National Household Survey on Drug Abuse (NHSDA-1979)

Parent Series Details:

Background

The National Survey on Drug Use and Health (NSDUH) series, formerly titled National Household Survey on Drug Abuse, is a major source of statistical information on the use of illicit drugs, alcohol, and tobacco and on mental health issues among members of the U.S. civilian, non-institutional population aged 12 or older. The survey tracks trends in specific substance use and mental illness measures and assesses the consequences of these conditions by examining mental and/or substance use disorders and treatment for these disorders.

Examples of uses of NSDUH data include the identification of groups at high risk for initiation of substance use and issues among those with co-occurring substance use disorders and mental illness.

NSDUH public-use data files are available for download in SAS, SPSS, STATA and ASCII formats, and online analysis with SDA. NSDUH restricted-use data files are available for online analysis with the R-DAS.

The NSDUH is sponsored by the Center for Behavioral Health Statistics and Quality (formerly Office of Applied Studies), Substance Abuse and Mental Health Services Administration. For more information, visit the NSDUH website.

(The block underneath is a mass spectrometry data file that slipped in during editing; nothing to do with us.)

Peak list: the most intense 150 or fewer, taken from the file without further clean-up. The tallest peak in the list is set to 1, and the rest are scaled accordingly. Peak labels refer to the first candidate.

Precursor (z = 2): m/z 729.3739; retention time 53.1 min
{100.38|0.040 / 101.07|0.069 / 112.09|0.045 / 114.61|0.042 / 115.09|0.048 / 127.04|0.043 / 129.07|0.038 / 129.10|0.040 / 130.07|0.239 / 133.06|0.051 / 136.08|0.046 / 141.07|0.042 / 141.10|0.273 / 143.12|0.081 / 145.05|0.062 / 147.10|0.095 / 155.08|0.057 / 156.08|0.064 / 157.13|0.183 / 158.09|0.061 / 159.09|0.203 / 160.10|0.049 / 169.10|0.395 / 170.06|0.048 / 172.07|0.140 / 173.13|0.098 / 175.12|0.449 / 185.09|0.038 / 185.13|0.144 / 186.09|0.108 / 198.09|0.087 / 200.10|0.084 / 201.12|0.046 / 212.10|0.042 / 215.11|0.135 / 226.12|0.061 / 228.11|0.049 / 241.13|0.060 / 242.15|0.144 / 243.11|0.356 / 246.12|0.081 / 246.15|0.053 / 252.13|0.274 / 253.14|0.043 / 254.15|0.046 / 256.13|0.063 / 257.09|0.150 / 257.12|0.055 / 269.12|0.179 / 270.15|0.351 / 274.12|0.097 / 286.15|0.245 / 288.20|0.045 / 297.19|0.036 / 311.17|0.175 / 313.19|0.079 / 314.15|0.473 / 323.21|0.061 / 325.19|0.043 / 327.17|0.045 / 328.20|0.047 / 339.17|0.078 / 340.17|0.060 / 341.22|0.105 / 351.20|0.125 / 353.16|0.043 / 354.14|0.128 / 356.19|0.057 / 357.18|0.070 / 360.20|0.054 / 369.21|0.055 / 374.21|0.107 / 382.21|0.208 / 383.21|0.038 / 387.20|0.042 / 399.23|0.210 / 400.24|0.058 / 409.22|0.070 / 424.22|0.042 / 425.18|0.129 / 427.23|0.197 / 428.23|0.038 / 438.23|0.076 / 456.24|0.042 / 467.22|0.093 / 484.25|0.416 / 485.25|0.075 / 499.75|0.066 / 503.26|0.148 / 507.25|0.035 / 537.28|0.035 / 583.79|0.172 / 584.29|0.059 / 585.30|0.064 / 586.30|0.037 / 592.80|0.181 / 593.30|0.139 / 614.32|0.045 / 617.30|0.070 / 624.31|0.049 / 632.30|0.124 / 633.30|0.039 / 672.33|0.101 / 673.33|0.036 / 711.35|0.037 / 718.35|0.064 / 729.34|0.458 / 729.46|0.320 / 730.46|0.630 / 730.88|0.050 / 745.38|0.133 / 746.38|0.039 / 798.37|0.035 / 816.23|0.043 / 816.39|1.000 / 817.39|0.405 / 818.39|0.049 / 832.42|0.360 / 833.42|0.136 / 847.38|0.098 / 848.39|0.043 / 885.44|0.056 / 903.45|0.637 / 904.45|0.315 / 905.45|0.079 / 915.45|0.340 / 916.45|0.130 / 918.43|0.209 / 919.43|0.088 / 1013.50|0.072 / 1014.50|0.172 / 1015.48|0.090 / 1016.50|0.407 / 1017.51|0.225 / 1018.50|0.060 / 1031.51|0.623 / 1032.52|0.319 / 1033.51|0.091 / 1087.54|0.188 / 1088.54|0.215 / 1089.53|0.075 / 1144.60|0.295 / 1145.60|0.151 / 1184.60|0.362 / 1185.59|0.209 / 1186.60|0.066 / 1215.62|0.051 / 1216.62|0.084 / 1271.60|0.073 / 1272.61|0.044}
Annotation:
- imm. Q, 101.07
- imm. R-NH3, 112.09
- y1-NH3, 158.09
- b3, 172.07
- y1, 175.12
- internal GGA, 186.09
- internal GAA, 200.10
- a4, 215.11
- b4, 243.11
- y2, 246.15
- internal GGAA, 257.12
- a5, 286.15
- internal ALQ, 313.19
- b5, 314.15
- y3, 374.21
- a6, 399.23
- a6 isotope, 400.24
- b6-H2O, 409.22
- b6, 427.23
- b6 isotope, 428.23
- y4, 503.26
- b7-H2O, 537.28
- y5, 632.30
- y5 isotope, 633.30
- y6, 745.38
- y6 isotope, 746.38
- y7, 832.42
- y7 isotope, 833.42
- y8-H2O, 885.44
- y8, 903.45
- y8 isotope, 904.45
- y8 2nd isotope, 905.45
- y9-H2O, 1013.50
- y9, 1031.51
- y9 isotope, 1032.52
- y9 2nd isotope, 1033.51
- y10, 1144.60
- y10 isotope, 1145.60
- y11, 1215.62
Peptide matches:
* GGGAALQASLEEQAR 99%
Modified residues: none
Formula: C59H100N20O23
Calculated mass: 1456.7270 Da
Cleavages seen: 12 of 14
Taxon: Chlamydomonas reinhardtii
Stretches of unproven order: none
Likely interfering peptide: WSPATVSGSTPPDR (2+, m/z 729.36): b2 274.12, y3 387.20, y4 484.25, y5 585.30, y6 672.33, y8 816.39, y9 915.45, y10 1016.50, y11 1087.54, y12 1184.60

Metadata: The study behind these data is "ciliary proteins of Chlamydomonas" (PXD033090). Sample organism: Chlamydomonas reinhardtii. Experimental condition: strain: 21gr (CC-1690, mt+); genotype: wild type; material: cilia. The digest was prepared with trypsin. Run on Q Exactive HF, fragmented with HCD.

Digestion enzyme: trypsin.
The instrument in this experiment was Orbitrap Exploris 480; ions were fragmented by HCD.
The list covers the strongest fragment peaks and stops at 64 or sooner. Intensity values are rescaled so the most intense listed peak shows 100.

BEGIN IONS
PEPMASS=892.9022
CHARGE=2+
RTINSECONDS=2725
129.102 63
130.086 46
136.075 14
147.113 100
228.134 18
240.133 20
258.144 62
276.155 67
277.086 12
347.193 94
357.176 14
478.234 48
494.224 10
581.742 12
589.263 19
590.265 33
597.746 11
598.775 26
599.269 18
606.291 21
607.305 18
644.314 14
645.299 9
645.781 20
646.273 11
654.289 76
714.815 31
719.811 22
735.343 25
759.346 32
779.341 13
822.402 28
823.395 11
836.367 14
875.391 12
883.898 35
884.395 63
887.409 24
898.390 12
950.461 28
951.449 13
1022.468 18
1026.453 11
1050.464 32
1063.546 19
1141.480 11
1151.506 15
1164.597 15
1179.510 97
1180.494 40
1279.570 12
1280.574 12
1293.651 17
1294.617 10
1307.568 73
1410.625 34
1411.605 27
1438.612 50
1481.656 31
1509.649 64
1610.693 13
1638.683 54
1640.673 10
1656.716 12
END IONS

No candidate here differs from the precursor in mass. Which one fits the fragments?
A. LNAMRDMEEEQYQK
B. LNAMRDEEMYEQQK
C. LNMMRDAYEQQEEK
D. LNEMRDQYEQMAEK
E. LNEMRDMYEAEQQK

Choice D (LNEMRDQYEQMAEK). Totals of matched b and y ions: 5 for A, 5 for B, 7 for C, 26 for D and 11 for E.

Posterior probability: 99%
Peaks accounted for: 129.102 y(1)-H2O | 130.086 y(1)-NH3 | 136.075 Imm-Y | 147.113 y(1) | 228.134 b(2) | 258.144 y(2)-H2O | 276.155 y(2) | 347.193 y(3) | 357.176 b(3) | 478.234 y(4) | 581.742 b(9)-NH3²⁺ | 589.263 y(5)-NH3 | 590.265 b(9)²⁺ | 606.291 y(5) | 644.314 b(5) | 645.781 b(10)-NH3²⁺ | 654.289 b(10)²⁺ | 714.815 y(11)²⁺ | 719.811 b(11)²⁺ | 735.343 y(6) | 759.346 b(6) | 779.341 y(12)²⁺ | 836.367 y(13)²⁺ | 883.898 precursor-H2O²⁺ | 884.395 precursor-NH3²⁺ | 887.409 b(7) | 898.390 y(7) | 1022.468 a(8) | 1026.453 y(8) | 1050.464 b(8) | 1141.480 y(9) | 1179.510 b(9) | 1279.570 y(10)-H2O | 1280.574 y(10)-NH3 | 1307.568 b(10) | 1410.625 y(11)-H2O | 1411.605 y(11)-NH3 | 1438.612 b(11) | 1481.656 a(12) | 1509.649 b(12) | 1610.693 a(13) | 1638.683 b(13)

NSDUH State Estimates

To access 2014-2015 NSDUH State Estimates of Substance Use and Mental Disorders click here.

NSDUH Variable Crosswalk Charts

PUFVariableCrosswalkChart_2012.xlsx
PUFVariableCrosswalkChart_2013.xlsx
PUFVariableCrosswalkChart_2014.xlsx
PUFVariableCrosswalkChart_2015.xlsx

 

NSDUH Questionnaire Details

The population of the NSDUH series is the general civilian population aged 12 and older in the United States. Questions include age at first use, as well as lifetime, annual, and past-month usage for the following drugs: alcohol, marijuana, cocaine (including crack), hallucinogens, heroin, inhalants, tobacco, pain relievers, tranquilizers, stimulants, and sedatives. The survey covers substance abuse treatment history and perceived need for treatment, and includes questions from the Diagnostic and Statistical Manual (DSM) of Mental Disorders that allow diagnostic criteria to be applied.

Respondents were also asked about personal and family income sources and amounts, health care access and coverage, illegal activities and arrest record, problems resulting from the use of drugs, perceptions of risks, and needle-sharing. Demographic data include gender, race, age, ethnicity, educational level, job status, income level, veteran status, household composition, and population density.

The questionnaire was significantly redesigned in 1994. The 1994 survey included for the first time a rural population supplement to allow separate estimates to be calculated for this population. Other modules have been added each year and retained in subsequent years: mental health and access to care (1994-B); risk/availability of drugs (1996); cigar smoking and new questions on marijuana and cocaine use (1997); question series asked only of respondents aged 12 to 17 (1997); questions on tobacco brand (1999); marijuana purchase questions (2001); prior marijuana and cigarette use, additional questions on drug treatment, adult mental health services, and social environment (2003); and adult and adolescent depression questions derived from the National Comorbidity Survey, Replication (NCS-R) and National Comorbidity Survey, Adolescent (NCS-A) (2004).